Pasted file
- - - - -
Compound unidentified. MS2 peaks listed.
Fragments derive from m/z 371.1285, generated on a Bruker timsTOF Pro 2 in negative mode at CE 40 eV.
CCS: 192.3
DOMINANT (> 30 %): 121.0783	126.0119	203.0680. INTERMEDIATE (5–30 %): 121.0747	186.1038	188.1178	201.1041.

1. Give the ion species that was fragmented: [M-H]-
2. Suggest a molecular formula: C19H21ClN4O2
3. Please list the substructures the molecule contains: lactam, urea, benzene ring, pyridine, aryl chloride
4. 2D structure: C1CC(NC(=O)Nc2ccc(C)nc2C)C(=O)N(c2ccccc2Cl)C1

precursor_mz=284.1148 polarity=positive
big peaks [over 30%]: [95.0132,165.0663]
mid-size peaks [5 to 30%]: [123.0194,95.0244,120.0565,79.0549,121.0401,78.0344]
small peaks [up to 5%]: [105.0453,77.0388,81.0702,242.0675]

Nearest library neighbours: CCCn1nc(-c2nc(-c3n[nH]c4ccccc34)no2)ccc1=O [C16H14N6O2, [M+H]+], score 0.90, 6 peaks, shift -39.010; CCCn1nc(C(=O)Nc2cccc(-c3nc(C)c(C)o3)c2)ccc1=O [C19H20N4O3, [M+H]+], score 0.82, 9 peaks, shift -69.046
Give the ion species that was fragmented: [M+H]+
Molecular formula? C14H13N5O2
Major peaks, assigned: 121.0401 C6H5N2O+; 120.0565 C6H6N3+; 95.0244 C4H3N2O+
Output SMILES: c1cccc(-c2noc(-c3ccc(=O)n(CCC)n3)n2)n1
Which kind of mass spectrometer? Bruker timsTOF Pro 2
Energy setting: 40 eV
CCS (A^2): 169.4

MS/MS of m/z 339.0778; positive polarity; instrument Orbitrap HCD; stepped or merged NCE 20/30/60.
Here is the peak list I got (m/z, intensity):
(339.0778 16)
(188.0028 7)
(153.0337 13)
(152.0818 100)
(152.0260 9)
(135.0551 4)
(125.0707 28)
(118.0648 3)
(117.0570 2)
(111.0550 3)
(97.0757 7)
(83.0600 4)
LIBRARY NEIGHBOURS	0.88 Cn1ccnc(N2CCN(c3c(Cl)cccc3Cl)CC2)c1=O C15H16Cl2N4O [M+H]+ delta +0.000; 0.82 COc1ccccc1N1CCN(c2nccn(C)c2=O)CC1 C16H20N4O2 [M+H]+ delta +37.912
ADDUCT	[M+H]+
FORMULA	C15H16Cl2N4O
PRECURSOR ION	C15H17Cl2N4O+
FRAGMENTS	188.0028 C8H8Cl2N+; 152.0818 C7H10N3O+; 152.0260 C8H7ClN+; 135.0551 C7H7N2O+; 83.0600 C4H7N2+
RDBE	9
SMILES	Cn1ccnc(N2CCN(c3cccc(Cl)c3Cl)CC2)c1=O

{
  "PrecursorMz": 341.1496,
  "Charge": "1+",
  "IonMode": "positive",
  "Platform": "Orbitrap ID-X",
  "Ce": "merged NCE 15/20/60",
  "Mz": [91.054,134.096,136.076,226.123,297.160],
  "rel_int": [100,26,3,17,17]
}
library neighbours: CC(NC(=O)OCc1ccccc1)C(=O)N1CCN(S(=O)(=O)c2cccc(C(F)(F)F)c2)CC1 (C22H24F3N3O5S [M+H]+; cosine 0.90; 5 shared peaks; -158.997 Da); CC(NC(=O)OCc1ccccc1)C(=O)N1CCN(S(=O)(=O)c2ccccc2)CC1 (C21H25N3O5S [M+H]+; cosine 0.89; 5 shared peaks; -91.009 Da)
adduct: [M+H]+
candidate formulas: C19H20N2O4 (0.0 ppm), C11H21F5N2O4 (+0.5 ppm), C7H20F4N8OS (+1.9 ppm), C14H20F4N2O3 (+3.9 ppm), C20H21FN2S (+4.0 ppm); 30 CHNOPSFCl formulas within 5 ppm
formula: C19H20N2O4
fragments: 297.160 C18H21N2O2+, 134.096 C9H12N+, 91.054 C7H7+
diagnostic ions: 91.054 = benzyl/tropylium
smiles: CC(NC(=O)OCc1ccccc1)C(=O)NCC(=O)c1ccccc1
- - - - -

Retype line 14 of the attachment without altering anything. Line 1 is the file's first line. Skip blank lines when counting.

Give the ion species that was fragmented: [M+H]+